Thursday Things: Brain Freeze Edition
16 September 2021. Vol 3 No 37 By Dan McGirt.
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Too much free time is not a problem for dogs. Photo by Robin Jonathan Deutsch on Unsplash
Daily Conquest: Coming soon! Check it out here:
A SCORNED wife raided her ex-husband's cryogenics lab and stole the frozen brains of people who hoped to be brought back to life.
Valeria Udalova, 59, and staff from her company grabbed the remains of people who paid thousands of pounds hoping they could be resurrected.
Some of the corpses were from Britain and the US and were stored in Valeria's ex-husband Danila Medvedev, 41, lab in the Moscow region of Russia.
The lab is Russia's leading cryo-storage facility, say reports.
They drained liquid nitrogen from giant dewar flasks containing frozen bodies and grabbed these and some detached human brains, then loaded them on trucks.
Police were called and intercepted the macabre cargo of human remains preserved by “Frankenstein” technology offering humans the chance to "come back to life” in future.
But Medvedev told RTVi: "The police did not catch Valeria.
“She left, taking someone's brain from the cryo-storage.
Read the article for all the sordid details. Basically, all the frozen brains and bodies stored in the cryogenics lab have become pawns in what seems to be an ugly post-marital feud.
Moral: Be careful who you entrust your frozen brain to.
Too Much Free Time: Most of us wish for more free time in our busy schedules, but as with most things, we should be careful what we wish for. Study links too much free time to lower sense of wellbeing
Researchers have found that while levels of subjective wellbeing initially rise as free time increases, the trend does not necessarily hold for very high levels of leisure.
“The sweet spot is a moderate amount of free time,” said Dr Marissa Sharif, a co-author of the study from the University of Pennsylvania. “We found that having too much time was associated with lower subjective wellbeing due to a lacking sense of productivity and purpose.”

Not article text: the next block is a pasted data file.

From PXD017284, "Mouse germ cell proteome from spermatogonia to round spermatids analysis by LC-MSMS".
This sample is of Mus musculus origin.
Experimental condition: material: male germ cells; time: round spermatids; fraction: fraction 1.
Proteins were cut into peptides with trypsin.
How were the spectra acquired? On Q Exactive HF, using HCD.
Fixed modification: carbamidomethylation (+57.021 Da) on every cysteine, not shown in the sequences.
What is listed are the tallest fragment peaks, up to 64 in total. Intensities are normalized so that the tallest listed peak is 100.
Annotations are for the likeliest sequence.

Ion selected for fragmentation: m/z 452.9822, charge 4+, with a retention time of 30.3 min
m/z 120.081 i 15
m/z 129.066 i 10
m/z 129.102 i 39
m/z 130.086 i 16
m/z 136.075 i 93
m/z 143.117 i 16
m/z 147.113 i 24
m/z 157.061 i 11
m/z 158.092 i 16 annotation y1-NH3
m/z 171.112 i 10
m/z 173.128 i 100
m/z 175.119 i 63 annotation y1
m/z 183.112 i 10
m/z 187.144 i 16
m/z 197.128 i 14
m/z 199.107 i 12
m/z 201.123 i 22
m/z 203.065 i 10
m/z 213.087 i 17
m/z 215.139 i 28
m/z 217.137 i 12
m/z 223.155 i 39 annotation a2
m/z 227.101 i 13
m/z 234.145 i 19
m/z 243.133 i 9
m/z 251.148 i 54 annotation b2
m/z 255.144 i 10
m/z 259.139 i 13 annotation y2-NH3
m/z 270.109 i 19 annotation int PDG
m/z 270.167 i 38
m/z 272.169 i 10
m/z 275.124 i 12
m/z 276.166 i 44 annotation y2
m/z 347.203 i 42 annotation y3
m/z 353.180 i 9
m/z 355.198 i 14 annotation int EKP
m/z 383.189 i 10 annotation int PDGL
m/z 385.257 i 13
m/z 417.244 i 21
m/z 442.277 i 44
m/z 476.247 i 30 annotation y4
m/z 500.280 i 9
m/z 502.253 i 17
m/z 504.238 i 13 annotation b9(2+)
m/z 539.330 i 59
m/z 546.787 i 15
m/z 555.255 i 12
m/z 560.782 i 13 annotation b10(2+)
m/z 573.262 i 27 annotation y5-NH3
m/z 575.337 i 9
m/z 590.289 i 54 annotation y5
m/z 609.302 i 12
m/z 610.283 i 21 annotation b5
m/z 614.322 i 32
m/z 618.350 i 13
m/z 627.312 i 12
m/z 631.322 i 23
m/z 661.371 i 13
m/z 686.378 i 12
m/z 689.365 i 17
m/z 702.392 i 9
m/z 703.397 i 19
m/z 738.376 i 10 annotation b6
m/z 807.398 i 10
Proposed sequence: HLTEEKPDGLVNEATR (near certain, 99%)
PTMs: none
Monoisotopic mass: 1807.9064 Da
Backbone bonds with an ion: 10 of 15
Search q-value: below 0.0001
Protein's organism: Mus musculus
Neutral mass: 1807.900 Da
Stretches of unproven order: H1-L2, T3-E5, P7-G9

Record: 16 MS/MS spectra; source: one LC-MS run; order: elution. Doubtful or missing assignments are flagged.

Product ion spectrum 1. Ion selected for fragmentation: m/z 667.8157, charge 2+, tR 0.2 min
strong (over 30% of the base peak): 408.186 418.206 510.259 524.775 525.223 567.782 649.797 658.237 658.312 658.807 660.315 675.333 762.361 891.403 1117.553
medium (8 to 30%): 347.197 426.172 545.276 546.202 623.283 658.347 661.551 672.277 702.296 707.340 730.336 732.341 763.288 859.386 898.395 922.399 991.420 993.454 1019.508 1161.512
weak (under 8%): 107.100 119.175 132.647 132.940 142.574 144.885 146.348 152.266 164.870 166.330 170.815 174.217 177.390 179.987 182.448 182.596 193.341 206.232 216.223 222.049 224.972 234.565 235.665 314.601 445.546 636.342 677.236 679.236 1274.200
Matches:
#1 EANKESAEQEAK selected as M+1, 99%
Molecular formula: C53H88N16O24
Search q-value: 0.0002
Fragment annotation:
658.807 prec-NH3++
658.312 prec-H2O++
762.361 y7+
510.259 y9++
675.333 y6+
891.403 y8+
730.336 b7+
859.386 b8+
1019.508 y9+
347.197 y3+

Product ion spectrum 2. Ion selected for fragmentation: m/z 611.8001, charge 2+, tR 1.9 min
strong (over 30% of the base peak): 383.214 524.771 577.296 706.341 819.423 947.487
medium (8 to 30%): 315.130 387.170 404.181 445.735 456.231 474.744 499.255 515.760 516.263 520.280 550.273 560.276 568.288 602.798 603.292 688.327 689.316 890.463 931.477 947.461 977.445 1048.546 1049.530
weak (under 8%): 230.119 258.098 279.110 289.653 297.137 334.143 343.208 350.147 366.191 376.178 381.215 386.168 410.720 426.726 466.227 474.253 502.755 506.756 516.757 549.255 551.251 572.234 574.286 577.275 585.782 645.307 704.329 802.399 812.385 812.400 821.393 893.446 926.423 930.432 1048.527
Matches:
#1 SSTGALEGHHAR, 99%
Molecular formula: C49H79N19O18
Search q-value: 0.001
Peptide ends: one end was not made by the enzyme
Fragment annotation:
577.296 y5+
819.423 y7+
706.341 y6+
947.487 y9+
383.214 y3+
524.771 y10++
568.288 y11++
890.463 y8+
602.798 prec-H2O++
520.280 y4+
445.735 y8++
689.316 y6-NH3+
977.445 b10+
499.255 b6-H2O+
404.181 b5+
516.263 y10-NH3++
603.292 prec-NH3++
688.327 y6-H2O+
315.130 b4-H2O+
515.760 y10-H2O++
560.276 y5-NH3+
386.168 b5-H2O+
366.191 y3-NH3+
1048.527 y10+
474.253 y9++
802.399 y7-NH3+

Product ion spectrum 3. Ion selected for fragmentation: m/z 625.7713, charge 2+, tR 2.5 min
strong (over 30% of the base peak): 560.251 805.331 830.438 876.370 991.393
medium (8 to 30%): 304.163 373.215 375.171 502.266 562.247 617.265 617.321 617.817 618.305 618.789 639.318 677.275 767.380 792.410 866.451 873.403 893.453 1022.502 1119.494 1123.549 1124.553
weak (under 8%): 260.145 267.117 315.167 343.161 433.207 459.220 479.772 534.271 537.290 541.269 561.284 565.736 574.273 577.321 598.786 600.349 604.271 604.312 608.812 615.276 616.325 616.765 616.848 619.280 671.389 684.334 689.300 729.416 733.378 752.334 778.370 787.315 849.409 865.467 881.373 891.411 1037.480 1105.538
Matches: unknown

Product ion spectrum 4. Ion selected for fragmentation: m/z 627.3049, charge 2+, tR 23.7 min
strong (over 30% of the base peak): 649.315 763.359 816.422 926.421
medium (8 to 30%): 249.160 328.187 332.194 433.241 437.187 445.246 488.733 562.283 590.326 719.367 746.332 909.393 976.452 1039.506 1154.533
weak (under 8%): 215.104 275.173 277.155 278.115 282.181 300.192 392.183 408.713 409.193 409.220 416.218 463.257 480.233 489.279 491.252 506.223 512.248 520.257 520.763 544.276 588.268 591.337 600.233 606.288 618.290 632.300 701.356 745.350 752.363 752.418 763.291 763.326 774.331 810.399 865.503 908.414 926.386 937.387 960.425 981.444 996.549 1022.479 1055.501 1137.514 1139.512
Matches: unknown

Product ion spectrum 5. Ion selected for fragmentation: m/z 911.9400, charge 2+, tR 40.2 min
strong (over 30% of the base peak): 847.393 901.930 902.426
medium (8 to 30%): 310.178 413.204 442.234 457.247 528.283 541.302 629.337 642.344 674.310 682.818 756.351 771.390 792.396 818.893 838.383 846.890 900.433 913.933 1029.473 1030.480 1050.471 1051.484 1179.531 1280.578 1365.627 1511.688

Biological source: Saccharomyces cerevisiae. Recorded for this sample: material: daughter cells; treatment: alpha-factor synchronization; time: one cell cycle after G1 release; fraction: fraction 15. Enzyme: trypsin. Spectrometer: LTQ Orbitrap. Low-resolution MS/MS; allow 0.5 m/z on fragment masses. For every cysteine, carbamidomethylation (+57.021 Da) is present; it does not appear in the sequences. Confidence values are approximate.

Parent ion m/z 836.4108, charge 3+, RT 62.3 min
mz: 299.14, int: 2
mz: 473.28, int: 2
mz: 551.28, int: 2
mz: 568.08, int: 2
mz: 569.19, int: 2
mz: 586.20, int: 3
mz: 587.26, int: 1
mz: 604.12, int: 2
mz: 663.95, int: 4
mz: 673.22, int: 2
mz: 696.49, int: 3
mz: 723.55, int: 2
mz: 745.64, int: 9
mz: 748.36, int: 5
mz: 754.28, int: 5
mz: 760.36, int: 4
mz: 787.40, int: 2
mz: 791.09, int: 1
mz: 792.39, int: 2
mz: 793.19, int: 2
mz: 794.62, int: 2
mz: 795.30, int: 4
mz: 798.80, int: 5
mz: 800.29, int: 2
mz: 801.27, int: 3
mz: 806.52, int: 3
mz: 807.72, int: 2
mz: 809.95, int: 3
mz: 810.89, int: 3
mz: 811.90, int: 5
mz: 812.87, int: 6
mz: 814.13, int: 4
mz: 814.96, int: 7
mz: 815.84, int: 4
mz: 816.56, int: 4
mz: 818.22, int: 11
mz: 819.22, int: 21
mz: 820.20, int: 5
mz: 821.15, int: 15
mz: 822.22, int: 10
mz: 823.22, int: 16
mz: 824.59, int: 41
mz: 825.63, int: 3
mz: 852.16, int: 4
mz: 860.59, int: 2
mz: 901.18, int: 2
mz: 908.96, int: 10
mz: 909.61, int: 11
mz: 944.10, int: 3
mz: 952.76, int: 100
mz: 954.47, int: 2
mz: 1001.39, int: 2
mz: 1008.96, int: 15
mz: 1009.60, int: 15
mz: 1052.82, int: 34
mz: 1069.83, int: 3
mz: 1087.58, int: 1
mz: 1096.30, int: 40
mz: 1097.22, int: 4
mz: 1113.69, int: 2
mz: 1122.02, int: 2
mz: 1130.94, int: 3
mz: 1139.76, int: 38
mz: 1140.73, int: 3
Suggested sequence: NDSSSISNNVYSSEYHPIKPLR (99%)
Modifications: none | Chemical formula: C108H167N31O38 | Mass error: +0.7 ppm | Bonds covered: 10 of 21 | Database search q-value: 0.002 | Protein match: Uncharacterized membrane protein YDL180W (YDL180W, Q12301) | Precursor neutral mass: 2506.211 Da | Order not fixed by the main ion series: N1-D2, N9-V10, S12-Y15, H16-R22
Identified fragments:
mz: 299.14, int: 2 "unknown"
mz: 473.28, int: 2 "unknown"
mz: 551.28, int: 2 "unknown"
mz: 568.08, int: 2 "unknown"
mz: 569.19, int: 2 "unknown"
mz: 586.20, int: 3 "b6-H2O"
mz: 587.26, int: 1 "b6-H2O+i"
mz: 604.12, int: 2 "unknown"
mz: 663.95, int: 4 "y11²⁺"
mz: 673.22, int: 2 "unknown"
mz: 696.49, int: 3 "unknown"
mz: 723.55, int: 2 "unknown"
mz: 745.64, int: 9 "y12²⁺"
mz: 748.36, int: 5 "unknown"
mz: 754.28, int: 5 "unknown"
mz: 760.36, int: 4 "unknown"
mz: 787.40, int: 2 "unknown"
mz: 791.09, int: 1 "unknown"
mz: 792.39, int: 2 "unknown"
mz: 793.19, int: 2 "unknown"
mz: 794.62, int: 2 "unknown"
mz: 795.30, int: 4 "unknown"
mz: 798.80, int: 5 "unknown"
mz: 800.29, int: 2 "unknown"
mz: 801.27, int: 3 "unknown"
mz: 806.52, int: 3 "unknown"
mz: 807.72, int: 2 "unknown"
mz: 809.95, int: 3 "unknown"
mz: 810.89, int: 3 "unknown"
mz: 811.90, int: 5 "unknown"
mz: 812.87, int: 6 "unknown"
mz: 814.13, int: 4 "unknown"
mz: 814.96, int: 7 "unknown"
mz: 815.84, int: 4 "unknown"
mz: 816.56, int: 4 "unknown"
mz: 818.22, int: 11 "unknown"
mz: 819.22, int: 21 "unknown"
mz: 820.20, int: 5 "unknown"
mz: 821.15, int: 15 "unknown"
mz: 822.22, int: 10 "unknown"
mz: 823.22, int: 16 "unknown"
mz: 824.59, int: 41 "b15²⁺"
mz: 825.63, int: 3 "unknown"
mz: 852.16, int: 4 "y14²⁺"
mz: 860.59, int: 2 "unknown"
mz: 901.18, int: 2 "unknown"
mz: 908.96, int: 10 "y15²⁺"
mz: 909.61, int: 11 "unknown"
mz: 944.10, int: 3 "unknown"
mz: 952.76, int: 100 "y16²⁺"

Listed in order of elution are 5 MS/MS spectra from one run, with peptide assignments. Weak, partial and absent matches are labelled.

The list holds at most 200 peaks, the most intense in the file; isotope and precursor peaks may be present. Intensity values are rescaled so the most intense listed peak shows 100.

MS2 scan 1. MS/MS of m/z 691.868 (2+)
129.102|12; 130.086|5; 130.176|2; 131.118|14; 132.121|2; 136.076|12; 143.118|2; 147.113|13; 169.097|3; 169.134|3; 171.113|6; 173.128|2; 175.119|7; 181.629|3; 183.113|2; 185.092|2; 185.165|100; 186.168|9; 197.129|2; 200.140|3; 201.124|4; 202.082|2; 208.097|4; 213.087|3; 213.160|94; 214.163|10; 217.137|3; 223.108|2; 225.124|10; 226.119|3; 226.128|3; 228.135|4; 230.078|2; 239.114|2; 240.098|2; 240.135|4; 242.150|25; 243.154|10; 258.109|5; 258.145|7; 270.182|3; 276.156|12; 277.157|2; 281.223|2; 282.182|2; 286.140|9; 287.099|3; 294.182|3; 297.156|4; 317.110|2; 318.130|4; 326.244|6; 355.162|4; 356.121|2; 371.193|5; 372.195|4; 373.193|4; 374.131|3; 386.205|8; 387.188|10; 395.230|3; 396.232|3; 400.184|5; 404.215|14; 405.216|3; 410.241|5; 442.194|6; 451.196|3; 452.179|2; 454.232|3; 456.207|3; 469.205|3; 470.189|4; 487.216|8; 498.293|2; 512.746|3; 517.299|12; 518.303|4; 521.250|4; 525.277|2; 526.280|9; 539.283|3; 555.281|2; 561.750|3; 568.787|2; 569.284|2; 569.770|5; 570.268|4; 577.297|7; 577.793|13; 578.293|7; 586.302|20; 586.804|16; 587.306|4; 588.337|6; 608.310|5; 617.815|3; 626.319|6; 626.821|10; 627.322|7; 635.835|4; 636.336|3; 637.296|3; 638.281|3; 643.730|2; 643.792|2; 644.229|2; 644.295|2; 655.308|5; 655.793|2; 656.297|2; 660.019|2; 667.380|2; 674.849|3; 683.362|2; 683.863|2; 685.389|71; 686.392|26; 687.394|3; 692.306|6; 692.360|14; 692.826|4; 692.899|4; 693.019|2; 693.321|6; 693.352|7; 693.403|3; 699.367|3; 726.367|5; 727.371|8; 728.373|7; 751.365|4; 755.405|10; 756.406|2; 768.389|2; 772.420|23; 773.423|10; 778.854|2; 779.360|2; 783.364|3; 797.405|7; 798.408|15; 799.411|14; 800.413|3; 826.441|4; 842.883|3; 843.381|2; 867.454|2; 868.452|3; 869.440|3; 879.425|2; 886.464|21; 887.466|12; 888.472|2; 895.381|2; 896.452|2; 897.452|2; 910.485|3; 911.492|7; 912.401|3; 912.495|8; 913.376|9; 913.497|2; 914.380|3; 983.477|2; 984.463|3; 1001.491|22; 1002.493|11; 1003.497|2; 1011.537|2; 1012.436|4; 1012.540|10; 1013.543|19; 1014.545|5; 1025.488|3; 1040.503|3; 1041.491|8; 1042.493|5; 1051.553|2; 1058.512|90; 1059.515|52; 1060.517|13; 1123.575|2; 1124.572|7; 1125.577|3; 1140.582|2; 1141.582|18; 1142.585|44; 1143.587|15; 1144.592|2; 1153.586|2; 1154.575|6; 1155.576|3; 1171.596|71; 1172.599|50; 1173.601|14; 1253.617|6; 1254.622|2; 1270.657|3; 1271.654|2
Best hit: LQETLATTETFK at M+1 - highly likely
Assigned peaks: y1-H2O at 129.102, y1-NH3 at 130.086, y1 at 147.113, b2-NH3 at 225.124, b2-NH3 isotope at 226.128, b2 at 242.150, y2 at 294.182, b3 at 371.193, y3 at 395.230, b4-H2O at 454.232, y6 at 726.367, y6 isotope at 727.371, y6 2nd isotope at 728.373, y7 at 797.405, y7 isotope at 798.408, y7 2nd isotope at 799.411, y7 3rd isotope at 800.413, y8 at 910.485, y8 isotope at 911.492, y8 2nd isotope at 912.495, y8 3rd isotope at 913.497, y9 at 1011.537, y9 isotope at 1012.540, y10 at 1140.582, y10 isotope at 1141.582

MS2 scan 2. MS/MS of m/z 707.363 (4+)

In turns out we may need the constraints of having too much to do if we’re to get anything done at all. I’ve certainly seen this and found that I need some minimum of structure and outside constraints on my time; otherwise I accomplish far less than I think I will.
Hence the saying: If you want something done, give it to a busy person.
The Stoics knew this — there is, paradoxically, freedom in discipline. And now we’ve got actual science to confirm what we already knew! Thanks, science!
Here is more from the study authors: “People often complain about being too busy and express wanting more time. But is more time actually linked to greater happiness? We found that having a dearth of discretionary hours in one’s day results in greater stress and lower subjective well-being,” said Marissa Sharif, PhD, an assistant professor of marketing at The Wharton School and lead author of the paper. “However, while too little time is bad, having more time is not always better.”
You can download the study here: Having Too Little or Too Much Time Is Linked to Lower Subjective Well-Being
Per the Guardian article, the authors conclude that “people who feel they have too little free time should not quit all of their obligations, but instead try to find a couple of leisure hours a day. Meanwhile those with empty days should try spending their time with purpose, be it connecting with others or doing something productive.”
Words of Yesteryear: Being a writer, I love discovering new words, or being reminded of old words I’ve either never encountered or have forgotten about. So here are Ten Awesome Historical Words We Should Bring Back. They include:
Fudgel: To “fudgel” means pretending to work without actually accomplishing anything.
I may or may not be guilty of this one. (See previous item about free time…) In my defense, the process of writing often looks like fudgeling.
Grufeling: Often used in ridicule, to be “grufeling” is to wrap yourself up and lie down comfortably.
Oh, I can grufel with the best of them.
Kakistocracy: “Kakistocracy” is a forgotten word that describes an unqualified and incompetent government.
Sadly, I was already keenly familiar with this word.
Other fun words on the list include: twattling, frobly-mobly, expergefactor, philogrobilized, pannychis, lanspresado, and callipygian. Read the article for definitions of those and then challenge yourself to use all ten words in conversation by next Thursday! :)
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